I could have sworn*

False memories are a problem, especially in criminal trials.  False memories can be created intentionally or through poor interview techniques (which I consider sort-of-intentional), and unintentionally because that is how the human brain can work.  To quote Prof. Loftus:

We all have memories that are malleable and susceptible to being contaminated or supplemented in some way.

Prof. Elizabeth Loftus has been a leading investigator in the phenomena of false memory.

Again she has said, and this is relevant to criminal trials:

I looked at what happens when people are questioned about their experiences. I would ultimately see those questions as a means by which the memories got contaminated.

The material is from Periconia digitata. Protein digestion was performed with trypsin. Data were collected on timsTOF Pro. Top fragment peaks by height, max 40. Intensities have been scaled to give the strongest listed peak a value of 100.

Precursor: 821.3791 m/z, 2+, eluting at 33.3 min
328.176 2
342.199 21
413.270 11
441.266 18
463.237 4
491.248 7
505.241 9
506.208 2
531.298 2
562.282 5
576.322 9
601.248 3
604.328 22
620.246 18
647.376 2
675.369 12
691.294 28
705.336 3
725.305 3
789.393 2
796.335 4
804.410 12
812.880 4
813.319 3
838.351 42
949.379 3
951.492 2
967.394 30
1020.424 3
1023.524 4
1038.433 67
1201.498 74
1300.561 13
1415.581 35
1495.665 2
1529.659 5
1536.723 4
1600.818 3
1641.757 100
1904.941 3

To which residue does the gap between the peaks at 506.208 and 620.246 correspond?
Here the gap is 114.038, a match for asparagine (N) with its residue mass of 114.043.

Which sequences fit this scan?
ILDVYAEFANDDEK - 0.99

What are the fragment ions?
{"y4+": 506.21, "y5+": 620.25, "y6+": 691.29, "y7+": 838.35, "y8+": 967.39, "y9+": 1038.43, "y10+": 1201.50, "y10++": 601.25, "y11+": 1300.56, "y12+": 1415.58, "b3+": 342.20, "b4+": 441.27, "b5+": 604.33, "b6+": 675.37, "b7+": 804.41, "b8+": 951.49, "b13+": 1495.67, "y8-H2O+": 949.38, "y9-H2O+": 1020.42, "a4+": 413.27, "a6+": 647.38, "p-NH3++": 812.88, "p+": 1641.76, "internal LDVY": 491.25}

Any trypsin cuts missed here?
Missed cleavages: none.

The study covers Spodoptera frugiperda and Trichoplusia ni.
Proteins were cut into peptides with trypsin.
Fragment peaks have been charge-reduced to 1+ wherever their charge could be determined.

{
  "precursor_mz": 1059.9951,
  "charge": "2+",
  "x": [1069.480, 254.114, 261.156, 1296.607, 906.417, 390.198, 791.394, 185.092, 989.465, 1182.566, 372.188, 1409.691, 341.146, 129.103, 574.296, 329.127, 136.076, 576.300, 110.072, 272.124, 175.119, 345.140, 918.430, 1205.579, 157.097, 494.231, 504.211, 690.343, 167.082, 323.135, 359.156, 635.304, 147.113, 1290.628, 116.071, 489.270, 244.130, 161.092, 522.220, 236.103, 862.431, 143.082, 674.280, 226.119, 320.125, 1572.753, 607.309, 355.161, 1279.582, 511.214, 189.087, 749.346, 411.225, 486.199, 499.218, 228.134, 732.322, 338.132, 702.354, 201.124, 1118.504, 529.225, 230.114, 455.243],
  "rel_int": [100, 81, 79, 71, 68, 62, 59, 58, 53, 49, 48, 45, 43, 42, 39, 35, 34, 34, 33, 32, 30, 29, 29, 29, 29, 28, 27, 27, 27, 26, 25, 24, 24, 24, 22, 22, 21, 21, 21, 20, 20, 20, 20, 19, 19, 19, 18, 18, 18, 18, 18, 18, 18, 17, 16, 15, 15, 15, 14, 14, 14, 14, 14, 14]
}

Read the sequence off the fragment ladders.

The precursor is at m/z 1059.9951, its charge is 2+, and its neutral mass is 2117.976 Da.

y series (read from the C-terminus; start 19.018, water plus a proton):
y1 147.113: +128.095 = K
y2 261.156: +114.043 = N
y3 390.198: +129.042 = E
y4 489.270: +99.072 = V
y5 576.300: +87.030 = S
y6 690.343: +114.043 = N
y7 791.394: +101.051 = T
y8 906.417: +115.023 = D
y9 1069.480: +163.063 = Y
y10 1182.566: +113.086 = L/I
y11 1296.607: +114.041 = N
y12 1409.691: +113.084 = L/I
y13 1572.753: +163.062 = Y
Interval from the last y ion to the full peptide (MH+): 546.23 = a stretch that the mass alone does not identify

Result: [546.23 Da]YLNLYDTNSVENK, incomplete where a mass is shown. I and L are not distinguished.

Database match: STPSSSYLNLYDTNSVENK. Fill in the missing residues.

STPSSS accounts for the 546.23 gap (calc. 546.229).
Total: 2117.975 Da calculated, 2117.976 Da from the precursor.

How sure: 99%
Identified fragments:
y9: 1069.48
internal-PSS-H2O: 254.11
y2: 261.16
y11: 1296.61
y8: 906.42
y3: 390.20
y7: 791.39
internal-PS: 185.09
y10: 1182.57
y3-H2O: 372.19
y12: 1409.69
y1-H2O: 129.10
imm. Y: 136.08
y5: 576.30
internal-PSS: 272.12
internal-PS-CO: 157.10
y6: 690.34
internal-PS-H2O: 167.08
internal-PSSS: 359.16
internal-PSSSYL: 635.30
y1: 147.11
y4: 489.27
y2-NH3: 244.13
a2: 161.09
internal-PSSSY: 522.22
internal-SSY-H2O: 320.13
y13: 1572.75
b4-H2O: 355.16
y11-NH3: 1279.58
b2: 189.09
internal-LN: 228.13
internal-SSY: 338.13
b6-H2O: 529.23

A most interesting point comes at the end of her comments:

My work has made me tolerant of memory mistakes by family and friends. You don’t have to call them lies. I think we could be generous and say maybe this is a false memory.

Correct.  I think this is correct and I think it leads to an interesting way to look at witness allegations and testimony, especially in sexual assault cases – for both sides.

The Recipe: A cookbook for memories of sexual abuse.  Also in Slate.


*  This is the title of a piece in Slate, of an article in New Scientist, written by Alison George.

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